What were they thinking at NBC's "Saturday Night Live" when they invited racial hate-monger Al Sharpton to be a guest host? "For me, it's a wonderful opportunity," Sharpton said in his opening monologue. "Maybe tonight, people can finally get to know the real Al Sharpton. President Al Sharpton."
"Saturday Night Live" is now a routine stop for politicians who've ended their active campaigns, and in some cases, their political careers. Al Gore, John McCain, Rudy Giuliani, Janet Reno and Steve Forbes have all guest-hosted. But never before has NBC handed over roughly a half hour of its airtime and a week of positive publicity to a currently operating presidential candidate. A smattering of stations in early primary states said "no thanks" to this network conflict of interest. Apparently they haven't figured out yet that the FCC's toothless enforcers might take four years to decide on some slap on the wrist.
But what about simple bad taste?
Is this a proper pop-cultural reward for a man who began his political career in 1987 and 1988 parading around the country, and on "Geraldo," and on "Phil Donahue," forwarding a vicious racial hoax starring a teenage girl who smeared dung and wrote racial epithets on herself, and then falsely accused a pack of white men of repeatedly raping and sodomizing her?
"I see him on 'Saturday Night Live,' and I think it is more appropriate for him to be there than taking part in presidential debates," Stephen Pagones told the New York Post. To him, Sharpton is simply a cruel joke. The former prosecutor's hopes for a political career were ruined by Sharpton and the Brawley hoax when he was accused of being one of the rapists. Pagones won a $345,000 jury verdict proving Sharpton's vicious lies, but it's Sharpton who is the toast of the town.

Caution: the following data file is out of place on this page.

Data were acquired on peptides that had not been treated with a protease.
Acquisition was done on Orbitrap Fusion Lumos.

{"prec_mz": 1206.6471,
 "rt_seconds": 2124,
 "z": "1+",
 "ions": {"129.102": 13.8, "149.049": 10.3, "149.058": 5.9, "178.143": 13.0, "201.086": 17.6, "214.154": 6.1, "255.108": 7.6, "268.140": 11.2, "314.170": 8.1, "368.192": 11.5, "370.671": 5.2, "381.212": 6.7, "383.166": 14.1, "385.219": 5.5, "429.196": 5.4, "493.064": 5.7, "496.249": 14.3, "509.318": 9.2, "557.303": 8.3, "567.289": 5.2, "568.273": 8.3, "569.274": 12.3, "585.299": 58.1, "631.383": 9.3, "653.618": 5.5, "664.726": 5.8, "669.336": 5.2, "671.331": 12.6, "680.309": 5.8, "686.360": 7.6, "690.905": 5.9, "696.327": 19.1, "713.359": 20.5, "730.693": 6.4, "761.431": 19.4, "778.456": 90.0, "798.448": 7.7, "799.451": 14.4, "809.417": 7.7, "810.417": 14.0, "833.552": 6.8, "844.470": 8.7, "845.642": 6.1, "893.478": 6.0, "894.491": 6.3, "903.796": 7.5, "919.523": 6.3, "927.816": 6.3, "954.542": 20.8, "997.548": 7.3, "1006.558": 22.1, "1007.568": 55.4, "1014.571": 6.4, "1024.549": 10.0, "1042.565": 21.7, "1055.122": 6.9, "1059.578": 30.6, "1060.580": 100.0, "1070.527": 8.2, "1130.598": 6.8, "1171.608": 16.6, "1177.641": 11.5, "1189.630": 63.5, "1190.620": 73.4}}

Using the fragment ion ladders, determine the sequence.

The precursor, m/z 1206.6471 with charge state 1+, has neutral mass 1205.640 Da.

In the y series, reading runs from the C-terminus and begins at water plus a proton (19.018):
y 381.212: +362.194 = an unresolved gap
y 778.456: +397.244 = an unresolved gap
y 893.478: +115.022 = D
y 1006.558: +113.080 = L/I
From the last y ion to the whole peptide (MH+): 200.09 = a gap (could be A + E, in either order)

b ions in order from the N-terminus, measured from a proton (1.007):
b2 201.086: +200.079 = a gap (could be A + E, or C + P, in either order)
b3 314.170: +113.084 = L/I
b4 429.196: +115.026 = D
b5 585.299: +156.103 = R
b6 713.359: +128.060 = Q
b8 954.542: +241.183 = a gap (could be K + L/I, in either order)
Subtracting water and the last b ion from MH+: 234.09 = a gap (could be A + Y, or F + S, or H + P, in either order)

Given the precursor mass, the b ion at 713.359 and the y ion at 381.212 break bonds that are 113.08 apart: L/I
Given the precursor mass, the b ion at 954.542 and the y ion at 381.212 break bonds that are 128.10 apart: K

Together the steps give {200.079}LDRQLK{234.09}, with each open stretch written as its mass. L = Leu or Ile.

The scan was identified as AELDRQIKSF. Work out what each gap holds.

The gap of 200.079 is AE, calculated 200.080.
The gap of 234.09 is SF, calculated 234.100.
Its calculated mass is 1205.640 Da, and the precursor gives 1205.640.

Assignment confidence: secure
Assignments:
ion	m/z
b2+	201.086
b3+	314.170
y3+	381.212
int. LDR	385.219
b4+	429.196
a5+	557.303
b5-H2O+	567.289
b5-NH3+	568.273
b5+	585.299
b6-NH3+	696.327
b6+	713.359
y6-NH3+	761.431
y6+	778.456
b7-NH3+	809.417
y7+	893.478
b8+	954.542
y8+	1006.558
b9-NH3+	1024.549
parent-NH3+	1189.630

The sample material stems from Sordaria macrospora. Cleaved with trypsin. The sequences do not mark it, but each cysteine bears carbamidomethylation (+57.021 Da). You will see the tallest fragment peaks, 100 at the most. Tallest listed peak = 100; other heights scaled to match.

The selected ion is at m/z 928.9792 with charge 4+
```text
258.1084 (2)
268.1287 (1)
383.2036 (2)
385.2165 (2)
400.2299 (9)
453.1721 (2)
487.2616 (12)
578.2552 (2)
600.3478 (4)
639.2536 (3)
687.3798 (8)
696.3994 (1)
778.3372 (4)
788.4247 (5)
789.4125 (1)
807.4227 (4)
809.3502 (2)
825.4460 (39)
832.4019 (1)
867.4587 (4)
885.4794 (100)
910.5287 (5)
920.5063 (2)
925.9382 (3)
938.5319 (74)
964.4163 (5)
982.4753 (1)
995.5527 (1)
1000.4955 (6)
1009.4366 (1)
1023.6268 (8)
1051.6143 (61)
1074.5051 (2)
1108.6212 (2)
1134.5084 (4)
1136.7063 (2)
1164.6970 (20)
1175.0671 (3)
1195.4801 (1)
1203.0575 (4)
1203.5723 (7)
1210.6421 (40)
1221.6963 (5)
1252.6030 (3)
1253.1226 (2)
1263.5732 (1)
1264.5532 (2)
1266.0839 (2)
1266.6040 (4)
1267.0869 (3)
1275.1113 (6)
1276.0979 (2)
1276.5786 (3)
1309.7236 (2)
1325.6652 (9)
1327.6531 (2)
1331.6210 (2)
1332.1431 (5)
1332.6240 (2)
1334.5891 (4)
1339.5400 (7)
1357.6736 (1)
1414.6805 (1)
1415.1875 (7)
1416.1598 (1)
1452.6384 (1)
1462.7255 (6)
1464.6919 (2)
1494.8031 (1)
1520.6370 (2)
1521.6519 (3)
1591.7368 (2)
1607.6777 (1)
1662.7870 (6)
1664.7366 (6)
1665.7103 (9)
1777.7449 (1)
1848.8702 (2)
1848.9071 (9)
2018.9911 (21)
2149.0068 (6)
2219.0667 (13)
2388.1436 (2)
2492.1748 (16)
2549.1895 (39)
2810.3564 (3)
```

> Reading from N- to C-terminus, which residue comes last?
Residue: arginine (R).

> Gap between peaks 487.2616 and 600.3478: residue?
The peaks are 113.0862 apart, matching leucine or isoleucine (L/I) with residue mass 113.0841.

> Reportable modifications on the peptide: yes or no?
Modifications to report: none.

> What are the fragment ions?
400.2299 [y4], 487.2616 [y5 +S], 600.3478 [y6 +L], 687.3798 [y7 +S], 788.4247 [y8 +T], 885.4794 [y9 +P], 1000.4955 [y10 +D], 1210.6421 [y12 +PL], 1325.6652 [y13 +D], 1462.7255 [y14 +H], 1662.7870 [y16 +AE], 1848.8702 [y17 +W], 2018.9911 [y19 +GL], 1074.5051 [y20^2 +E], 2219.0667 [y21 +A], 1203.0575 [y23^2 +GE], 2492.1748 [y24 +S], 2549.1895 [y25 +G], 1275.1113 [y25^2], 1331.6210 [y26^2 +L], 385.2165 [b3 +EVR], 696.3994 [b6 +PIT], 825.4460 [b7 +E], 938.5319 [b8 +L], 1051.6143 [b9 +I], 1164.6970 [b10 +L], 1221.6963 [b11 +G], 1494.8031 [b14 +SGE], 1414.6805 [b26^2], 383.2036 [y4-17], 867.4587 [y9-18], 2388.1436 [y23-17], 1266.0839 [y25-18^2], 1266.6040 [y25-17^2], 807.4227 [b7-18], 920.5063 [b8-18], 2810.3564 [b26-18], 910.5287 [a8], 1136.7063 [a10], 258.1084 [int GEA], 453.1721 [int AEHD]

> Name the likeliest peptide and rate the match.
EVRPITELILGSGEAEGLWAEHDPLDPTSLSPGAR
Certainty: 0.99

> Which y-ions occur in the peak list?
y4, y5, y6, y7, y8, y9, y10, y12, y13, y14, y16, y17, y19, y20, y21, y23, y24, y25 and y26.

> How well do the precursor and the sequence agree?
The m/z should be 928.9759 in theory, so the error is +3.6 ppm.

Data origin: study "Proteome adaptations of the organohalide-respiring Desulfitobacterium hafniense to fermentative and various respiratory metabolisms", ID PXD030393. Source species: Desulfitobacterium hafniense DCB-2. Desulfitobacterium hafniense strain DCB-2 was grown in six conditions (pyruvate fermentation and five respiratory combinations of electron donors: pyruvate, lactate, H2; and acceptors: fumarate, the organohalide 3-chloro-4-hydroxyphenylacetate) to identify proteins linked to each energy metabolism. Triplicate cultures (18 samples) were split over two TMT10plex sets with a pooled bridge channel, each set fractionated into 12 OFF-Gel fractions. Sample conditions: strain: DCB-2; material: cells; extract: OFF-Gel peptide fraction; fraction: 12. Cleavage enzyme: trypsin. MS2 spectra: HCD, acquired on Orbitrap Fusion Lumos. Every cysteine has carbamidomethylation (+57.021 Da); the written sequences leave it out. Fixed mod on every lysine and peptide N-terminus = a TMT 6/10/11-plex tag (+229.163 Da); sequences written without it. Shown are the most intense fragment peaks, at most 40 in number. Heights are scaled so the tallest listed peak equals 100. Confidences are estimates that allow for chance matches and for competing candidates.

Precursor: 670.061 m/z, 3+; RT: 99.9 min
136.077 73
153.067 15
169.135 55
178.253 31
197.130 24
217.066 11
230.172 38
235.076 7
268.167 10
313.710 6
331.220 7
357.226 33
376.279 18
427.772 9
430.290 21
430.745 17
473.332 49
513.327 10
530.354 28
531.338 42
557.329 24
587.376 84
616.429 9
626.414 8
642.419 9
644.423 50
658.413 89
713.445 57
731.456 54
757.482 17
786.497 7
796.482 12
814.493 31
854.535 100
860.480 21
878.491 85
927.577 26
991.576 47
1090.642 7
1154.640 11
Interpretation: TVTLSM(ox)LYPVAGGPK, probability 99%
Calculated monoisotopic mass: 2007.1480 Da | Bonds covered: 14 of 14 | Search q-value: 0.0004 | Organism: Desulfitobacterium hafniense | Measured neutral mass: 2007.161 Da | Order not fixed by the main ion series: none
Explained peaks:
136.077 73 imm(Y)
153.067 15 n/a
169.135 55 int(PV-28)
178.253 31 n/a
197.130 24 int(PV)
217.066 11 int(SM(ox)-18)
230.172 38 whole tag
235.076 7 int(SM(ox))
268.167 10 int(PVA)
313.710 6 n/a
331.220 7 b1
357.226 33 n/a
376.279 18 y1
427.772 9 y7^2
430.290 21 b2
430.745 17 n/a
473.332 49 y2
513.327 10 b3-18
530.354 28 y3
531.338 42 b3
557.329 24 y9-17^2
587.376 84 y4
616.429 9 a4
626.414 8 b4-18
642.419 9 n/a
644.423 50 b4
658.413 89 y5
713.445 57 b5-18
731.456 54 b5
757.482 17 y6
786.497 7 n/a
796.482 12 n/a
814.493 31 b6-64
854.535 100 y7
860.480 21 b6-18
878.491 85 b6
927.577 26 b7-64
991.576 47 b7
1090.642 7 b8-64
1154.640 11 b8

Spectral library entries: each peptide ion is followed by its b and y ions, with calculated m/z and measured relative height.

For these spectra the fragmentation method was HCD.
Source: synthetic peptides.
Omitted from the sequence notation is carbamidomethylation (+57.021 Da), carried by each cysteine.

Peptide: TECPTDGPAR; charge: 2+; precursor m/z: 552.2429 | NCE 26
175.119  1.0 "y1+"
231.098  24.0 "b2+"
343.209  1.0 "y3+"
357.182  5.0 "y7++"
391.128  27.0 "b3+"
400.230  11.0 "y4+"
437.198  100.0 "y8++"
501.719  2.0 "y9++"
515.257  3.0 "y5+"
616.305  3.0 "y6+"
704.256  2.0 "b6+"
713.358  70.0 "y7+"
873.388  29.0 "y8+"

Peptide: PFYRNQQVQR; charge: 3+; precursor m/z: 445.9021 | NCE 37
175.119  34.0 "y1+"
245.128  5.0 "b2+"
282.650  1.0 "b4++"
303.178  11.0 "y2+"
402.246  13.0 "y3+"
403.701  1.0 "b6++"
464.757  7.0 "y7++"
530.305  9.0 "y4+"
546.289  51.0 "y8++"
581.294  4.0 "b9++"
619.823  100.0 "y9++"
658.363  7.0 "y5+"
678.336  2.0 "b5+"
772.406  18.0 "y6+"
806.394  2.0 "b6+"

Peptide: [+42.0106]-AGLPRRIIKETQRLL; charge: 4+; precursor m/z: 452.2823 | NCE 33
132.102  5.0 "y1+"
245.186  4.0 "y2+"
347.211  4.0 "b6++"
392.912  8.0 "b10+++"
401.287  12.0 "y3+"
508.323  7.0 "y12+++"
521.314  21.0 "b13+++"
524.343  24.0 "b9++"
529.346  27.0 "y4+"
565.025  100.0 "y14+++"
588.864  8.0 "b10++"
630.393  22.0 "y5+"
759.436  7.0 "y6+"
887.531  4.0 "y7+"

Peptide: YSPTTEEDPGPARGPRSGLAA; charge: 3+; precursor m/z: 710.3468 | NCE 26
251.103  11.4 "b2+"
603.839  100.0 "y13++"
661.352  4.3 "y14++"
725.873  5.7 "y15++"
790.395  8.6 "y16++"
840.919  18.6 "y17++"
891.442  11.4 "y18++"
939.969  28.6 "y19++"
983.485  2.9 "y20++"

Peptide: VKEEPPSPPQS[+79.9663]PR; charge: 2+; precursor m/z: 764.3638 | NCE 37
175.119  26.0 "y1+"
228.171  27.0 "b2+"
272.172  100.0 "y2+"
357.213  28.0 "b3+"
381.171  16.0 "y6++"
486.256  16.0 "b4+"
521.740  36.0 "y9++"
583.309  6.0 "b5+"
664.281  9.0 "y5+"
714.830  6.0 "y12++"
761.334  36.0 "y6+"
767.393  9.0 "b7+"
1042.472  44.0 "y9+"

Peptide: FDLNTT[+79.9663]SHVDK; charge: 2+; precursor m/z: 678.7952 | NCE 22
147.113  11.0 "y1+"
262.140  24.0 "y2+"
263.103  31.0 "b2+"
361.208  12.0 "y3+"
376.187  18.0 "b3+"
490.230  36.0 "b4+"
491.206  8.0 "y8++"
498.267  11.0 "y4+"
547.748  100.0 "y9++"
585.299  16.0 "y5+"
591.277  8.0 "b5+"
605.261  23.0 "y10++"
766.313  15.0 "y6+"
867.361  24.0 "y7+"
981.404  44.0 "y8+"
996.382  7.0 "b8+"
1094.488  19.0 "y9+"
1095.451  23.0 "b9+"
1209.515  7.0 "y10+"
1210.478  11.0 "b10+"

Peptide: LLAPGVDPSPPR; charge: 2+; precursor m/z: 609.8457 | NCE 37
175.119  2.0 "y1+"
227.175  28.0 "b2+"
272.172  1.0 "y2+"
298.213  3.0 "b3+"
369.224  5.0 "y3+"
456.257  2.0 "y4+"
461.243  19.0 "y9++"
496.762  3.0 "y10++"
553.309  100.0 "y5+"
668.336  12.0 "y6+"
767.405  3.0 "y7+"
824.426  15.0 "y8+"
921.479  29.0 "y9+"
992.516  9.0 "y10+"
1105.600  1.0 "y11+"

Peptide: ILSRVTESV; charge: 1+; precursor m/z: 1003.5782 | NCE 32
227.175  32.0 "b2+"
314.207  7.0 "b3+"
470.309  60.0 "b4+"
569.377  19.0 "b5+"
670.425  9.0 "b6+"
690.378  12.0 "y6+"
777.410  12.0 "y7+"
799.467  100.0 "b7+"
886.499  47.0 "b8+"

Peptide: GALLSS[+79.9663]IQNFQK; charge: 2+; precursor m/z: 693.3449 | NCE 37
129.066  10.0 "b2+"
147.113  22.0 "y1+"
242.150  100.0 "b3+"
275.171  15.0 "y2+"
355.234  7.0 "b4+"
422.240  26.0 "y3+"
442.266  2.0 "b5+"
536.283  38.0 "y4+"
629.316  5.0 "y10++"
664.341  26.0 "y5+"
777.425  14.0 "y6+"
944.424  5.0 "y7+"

But that's not the end of Sharpton's record of infamy. In 1991, and again in 1995, Sharpton was ranting at the center of racial protests -- filled with blacks screaming anti-Semitic taunts -- that ended up in a stabbing death, four shooting deaths and a fire that killed seven. Knowing that, you should choke when you hear how Sharpton concluded his NBC show with the line: "I hope tonight America's laughing together. Maybe then we can learn how to live together."
Lorne Michaels, the longtime boss of "Saturday Night Live," seemingly could care less whose lives were destroyed. Michaels raved to the New York Times, "He's the guy who has the great one-liners, who dominates the debates. He just knows who he is and is comfortable with himself." He told U.S. News & World Report, "I think Americans tend to trust people with a sense of humor."